The film was directed by Peter Bogdanovich, a man whom Stratten had met in October of 1979 at a roller disco party. Instantly smitten, Bogdanovich wanted Stratten in the movie — and more. Filming started in March and wrapped in mid-July and for those five months, she lived in Bogdanovich’s hotel suite and later, his home.
Suspicious and increasingly frustrated, Snider hired a private investigator. He also bought a shotgun.
Even though she was in love with her director, Dorothy Stratten felt guilty about leaving Paul Snider in the lurch. Snider made her uncomfortable, but Stratten remained loyal to caring for him. She was determined to take care of him financially — which would become her final undoing.
Even Hefner, who considered himself a father figure to Dorothy Stratten, did not approve of Snider and wanted to see the starlet leave him behind. Stratten had been successfully coming face-to-face with her estranged husband by the summer of 1980, until her mother’s wedding in Canada called her back home. There, Stratten agreed to meet with Snider. Afterward, Snider would receive a formal letter from Stratten declaring them separated both financially and physically.
But Stratten was not so cold as to forget Snider entirely. She did agree to meet with him for lunch on Aug. 8, 1980, in Los Angeles. The lunch ended in tears and Stratten admitting that she was in love with Bogdanovich. She took her things from the apartment she shared with Snider and left for what she thought was the last time.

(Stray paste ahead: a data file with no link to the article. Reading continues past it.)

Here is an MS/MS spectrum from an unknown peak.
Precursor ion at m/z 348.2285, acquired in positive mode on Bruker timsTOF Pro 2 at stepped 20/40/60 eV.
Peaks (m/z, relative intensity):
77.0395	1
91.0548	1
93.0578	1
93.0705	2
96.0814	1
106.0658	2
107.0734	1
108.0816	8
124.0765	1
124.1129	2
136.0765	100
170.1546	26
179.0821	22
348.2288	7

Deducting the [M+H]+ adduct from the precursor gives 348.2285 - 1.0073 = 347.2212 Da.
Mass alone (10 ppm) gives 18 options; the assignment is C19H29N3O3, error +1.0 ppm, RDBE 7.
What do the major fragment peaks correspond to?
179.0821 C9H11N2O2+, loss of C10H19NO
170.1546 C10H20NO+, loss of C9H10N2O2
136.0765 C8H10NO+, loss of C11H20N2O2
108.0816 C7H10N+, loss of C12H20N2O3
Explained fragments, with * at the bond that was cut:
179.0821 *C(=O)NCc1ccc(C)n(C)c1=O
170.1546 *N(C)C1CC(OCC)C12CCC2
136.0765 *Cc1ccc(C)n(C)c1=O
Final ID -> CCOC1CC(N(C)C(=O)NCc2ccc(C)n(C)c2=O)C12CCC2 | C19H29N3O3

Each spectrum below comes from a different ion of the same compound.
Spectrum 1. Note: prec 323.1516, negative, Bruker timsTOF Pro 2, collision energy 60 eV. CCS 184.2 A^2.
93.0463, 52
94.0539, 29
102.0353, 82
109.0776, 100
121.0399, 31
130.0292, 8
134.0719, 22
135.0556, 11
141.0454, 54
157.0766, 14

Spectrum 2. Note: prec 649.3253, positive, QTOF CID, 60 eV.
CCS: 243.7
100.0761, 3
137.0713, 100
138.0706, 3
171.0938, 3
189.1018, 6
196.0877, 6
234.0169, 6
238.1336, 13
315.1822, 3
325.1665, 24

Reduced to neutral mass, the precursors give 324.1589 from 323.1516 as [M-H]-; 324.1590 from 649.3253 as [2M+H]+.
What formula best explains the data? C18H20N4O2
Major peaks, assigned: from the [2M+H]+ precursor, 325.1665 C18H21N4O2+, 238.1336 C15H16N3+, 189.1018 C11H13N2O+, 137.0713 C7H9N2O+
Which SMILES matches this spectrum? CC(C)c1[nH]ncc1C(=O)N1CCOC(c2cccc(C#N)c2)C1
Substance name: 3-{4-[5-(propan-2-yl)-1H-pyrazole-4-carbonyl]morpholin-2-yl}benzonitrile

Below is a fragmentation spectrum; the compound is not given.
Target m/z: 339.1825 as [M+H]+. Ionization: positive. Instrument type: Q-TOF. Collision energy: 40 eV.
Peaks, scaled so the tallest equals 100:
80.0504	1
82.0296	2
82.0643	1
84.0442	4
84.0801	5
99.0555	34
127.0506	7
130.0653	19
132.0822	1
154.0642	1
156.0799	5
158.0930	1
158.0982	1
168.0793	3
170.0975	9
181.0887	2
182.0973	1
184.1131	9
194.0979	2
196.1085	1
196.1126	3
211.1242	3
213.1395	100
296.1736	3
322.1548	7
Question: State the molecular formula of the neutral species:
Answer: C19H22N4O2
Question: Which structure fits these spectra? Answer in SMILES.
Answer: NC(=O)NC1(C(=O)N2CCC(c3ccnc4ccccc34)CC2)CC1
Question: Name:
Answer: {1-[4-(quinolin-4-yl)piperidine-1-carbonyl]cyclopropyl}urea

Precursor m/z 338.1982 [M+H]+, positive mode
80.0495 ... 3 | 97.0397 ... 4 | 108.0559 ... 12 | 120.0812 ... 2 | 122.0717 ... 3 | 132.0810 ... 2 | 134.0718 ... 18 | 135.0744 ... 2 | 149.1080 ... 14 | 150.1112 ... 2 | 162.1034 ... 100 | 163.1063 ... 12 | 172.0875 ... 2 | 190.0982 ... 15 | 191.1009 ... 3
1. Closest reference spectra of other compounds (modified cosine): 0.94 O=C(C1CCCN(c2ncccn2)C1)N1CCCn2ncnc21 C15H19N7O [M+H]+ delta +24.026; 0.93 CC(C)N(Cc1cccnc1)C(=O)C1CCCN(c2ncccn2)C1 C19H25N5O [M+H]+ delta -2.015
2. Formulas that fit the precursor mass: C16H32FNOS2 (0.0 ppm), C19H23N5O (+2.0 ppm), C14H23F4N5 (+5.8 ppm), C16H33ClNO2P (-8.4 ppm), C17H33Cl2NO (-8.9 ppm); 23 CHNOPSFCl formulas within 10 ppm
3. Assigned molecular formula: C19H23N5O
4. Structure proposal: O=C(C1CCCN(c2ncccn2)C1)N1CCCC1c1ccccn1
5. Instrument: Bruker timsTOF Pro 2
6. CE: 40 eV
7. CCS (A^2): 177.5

Five days later, Stratten agreed once more to meet Snider in their old home to work out a financial settlement. It was 11:45 a.m. when she parked outside their apartment. They were not seen again until midnight.
Paul Snider had killed his wife before turning the gun on himself. The coroner said Snider shot his estranged wife through the eye. Her beautiful face, that which was making her famous, had been blown off. But forensics were inconclusive because there was so much blood and tissue on Snider’s hands. By some accounts, he raped Stratten after her death, judging by the bloody handprints smeared all over her body.
“There is still a great tendency… for this thing to fall into the classic cliché of ‘smalltown girl comes to Playboy, comes to Hollywood, life in the fast lane,'” Hugh Hefner said after the murder. “That is not what really happened. A very sick guy saw his meal ticket and his connection to power, whatever, slipping away. And it was that that made him kill her.”
After this look at the tragic demise of rising star Dorothy Stratten at the hands of her husband Paul Snider, read up on supermodel Gia Carangi, another life taken too soon. Then, learn the story of Audrey Munson, America’s first supermodel.